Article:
We have known for sometime now that smoking during pregnancy and after birth can increase the risk of a whole range of problems. What has not been known until now is how smoking increases the risk of cot death by more than three times.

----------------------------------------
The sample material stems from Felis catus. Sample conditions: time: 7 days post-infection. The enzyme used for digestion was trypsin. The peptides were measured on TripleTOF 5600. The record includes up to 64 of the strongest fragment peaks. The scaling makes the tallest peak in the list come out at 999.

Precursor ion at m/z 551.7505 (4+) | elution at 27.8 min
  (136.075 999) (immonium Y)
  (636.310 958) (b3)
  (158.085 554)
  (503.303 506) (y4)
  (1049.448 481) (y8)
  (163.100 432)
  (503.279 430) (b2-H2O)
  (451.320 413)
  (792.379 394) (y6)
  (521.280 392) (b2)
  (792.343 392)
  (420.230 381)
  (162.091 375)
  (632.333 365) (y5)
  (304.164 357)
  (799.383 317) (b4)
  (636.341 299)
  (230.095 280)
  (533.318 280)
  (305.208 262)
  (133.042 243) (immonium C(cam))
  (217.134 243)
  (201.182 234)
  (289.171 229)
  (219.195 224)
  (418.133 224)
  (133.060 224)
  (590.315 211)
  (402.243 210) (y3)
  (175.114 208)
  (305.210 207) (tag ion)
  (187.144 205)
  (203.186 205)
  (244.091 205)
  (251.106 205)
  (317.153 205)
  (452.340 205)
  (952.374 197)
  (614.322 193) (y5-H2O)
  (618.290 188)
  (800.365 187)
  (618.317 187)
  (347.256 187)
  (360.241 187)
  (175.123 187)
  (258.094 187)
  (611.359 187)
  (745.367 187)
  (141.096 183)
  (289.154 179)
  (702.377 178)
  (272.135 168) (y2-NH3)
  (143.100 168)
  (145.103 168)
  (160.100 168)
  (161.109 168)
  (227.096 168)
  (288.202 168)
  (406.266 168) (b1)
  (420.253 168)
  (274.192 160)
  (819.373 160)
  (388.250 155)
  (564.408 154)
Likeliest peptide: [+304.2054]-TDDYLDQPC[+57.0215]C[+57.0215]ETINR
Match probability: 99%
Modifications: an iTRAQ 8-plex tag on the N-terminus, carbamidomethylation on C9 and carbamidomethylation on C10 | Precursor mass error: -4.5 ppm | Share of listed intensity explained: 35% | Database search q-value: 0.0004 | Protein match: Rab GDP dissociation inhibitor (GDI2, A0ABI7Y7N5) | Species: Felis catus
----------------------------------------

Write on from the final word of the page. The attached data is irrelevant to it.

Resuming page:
We have known for sometime now that smoking during pregnancy can increase the risk of miscarriage, infertility, some pregnancy problems, premature birth, low birth weight babies, more babies dying before and after birth, increased respiratory problems and the risk of cot death. What has not been known until now is how smoking increases the risk of cot death by more than three times. Scientists have now discovered not only how smoking is directly linked to cot death but that it is in fact one of the greatest risks factors. Nicotine that is found in tobacco damages special receptors in the baby’s brain. These receptors are vital because they help keep sleeping babies breathing. It is quite common for babies to have short pauses in their breathing when they sleep. After a few seconds of not breathing these special receptors in a baby’s brain will kick in and make the baby breath again. These receptors are found in the same place where nicotine from smoking also lodges. Smoking in pregnancy enables the nicotine to pass into the unborn baby’s system and lodge in the brain. This makes the special receptors needed to kick start breathing less effective, thus increasing the risk of cot death. Australian data from 1998 indicating that nearly one in five women smoked during pregnancy. Quitting smoking early in pregnancy reduces the risk of cot death and other adverse outcomes. There is no doubt that smoking is a hard habit to kick and women need a great deal of support and understanding when trying to do this. Behavioural tips like the ‘five Ds’ can help women when ever they feel the urge to smoke: delay (even for a short while); drink water; deep breathing; do something different and discuss the craving with another person.